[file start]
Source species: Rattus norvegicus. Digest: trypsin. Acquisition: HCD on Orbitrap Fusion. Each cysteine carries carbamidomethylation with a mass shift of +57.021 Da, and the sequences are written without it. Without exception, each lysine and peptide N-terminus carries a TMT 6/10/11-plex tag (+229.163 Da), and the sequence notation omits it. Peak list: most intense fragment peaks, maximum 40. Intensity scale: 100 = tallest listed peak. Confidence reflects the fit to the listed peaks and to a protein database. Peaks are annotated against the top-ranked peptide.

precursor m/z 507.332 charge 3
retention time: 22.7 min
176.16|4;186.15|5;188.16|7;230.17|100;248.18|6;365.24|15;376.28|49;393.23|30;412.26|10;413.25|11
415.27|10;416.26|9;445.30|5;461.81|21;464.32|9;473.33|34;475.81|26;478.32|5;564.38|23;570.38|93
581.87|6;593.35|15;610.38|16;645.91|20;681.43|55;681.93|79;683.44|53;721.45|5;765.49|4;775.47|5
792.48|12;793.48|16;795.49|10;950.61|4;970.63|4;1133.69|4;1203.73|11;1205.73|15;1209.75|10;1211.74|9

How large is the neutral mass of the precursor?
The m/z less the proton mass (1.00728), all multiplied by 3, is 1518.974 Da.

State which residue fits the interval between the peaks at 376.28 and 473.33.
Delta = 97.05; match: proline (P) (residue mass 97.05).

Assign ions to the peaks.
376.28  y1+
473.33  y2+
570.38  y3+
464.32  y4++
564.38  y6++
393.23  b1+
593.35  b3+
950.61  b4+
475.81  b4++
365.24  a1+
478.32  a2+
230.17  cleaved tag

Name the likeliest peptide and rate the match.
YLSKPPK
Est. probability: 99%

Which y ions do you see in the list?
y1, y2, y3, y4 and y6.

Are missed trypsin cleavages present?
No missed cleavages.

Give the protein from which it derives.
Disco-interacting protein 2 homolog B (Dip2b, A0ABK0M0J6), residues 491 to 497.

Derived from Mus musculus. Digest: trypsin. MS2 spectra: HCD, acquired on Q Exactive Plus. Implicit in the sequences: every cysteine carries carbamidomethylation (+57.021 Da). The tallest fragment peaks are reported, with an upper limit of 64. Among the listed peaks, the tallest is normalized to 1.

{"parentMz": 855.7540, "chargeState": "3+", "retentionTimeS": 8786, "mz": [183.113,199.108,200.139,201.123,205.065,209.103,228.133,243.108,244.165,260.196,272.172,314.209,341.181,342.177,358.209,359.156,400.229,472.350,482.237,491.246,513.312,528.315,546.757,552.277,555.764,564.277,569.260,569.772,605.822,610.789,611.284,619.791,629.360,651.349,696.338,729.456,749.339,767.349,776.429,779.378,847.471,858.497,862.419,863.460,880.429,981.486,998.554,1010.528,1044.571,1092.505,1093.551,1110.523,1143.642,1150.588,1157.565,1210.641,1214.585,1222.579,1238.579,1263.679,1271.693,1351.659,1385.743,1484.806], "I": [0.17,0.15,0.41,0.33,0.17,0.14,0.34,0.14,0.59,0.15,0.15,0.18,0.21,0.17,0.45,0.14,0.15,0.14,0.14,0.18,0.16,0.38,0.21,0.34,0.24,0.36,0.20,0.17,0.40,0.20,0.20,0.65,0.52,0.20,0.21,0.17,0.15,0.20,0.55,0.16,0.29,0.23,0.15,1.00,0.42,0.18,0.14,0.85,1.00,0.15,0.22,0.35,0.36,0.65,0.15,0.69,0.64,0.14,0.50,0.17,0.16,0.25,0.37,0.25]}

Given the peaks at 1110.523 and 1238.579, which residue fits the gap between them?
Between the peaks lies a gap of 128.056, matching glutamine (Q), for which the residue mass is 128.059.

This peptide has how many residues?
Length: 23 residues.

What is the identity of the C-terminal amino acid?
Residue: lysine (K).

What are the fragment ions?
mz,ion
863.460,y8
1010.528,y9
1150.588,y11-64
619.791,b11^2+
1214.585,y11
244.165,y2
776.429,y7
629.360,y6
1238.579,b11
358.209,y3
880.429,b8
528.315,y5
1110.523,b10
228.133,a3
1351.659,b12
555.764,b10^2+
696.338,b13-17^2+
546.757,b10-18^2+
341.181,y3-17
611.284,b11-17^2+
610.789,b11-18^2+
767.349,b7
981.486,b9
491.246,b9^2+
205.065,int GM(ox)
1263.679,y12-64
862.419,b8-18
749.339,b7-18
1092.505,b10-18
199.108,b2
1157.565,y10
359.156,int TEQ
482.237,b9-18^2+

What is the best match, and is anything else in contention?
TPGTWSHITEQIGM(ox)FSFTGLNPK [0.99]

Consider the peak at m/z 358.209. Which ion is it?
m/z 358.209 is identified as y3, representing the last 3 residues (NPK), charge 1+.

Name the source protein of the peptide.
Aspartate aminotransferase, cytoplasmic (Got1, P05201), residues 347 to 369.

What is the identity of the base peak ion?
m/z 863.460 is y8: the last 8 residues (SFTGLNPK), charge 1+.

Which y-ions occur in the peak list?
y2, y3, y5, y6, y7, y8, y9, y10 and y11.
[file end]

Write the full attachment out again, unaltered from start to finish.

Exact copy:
Source species: Rattus norvegicus. Digest: trypsin. Acquisition: HCD on Orbitrap Fusion. Each cysteine carries carbamidomethylation with a mass shift of +57.021 Da, and the sequences are written without it. Without exception, each lysine and peptide N-terminus carries a TMT 6/10/11-plex tag (+229.163 Da), and the sequence notation omits it. Peak list: most intense fragment peaks, maximum 40. Intensity scale: 100 = tallest listed peak. Confidence reflects the fit to the listed peaks and to a protein database. Peaks are annotated against the top-ranked peptide.

precursor m/z 507.332 charge 3
retention time: 22.7 min
176.16|4;186.15|5;188.16|7;230.17|100;248.18|6;365.24|15;376.28|49;393.23|30;412.26|10;413.25|11
415.27|10;416.26|9;445.30|5;461.81|21;464.32|9;473.33|34;475.81|26;478.32|5;564.38|23;570.38|93
581.87|6;593.35|15;610.38|16;645.91|20;681.43|55;681.93|79;683.44|53;721.45|5;765.49|4;775.47|5
792.48|12;793.48|16;795.49|10;950.61|4;970.63|4;1133.69|4;1203.73|11;1205.73|15;1209.75|10;1211.74|9

How large is the neutral mass of the precursor?
The m/z less the proton mass (1.00728), all multiplied by 3, is 1518.974 Da.

State which residue fits the interval between the peaks at 376.28 and 473.33.
Delta = 97.05; match: proline (P) (residue mass 97.05).

Assign ions to the peaks.
376.28  y1+
473.33  y2+
570.38  y3+
464.32  y4++
564.38  y6++
393.23  b1+
593.35  b3+
950.61  b4+
475.81  b4++
365.24  a1+
478.32  a2+
230.17  cleaved tag

Name the likeliest peptide and rate the match.
YLSKPPK
Est. probability: 99%

Which y ions do you see in the list?
y1, y2, y3, y4 and y6.

Are missed trypsin cleavages present?
No missed cleavages.

Give the protein from which it derives.
Disco-interacting protein 2 homolog B (Dip2b, A0ABK0M0J6), residues 491 to 497.

Derived from Mus musculus. Digest: trypsin. MS2 spectra: HCD, acquired on Q Exactive Plus. Implicit in the sequences: every cysteine carries carbamidomethylation (+57.021 Da). The tallest fragment peaks are reported, with an upper limit of 64. Among the listed peaks, the tallest is normalized to 1.

{"parentMz": 855.7540, "chargeState": "3+", "retentionTimeS": 8786, "mz": [183.113,199.108,200.139,201.123,205.065,209.103,228.133,243.108,244.165,260.196,272.172,314.209,341.181,342.177,358.209,359.156,400.229,472.350,482.237,491.246,513.312,528.315,546.757,552.277,555.764,564.277,569.260,569.772,605.822,610.789,611.284,619.791,629.360,651.349,696.338,729.456,749.339,767.349,776.429,779.378,847.471,858.497,862.419,863.460,880.429,981.486,998.554,1010.528,1044.571,1092.505,1093.551,1110.523,1143.642,1150.588,1157.565,1210.641,1214.585,1222.579,1238.579,1263.679,1271.693,1351.659,1385.743,1484.806], "I": [0.17,0.15,0.41,0.33,0.17,0.14,0.34,0.14,0.59,0.15,0.15,0.18,0.21,0.17,0.45,0.14,0.15,0.14,0.14,0.18,0.16,0.38,0.21,0.34,0.24,0.36,0.20,0.17,0.40,0.20,0.20,0.65,0.52,0.20,0.21,0.17,0.15,0.20,0.55,0.16,0.29,0.23,0.15,1.00,0.42,0.18,0.14,0.85,1.00,0.15,0.22,0.35,0.36,0.65,0.15,0.69,0.64,0.14,0.50,0.17,0.16,0.25,0.37,0.25]}

Given the peaks at 1110.523 and 1238.579, which residue fits the gap between them?
Between the peaks lies a gap of 128.056, matching glutamine (Q), for which the residue mass is 128.059.

This peptide has how many residues?
Length: 23 residues.

What is the identity of the C-terminal amino acid?
Residue: lysine (K).

What are the fragment ions?
mz,ion
863.460,y8
1010.528,y9
1150.588,y11-64
619.791,b11^2+
1214.585,y11
244.165,y2
776.429,y7
629.360,y6
1238.579,b11
358.209,y3
880.429,b8
528.315,y5
1110.523,b10
228.133,a3
1351.659,b12
555.764,b10^2+
696.338,b13-17^2+
546.757,b10-18^2+
341.181,y3-17
611.284,b11-17^2+
610.789,b11-18^2+
767.349,b7
981.486,b9
491.246,b9^2+
205.065,int GM(ox)
1263.679,y12-64
862.419,b8-18
749.339,b7-18
1092.505,b10-18
199.108,b2
1157.565,y10
359.156,int TEQ
482.237,b9-18^2+

What is the best match, and is anything else in contention?
TPGTWSHITEQIGM(ox)FSFTGLNPK [0.99]

Consider the peak at m/z 358.209. Which ion is it?
m/z 358.209 is identified as y3, representing the last 3 residues (NPK), charge 1+.

Name the source protein of the peptide.
Aspartate aminotransferase, cytoplasmic (Got1, P05201), residues 347 to 369.

What is the identity of the base peak ion?
m/z 863.460 is y8: the last 8 residues (SFTGLNPK), charge 1+.

Which y-ions occur in the peak list?
y2, y3, y5, y6, y7, y8, y9, y10 and y11.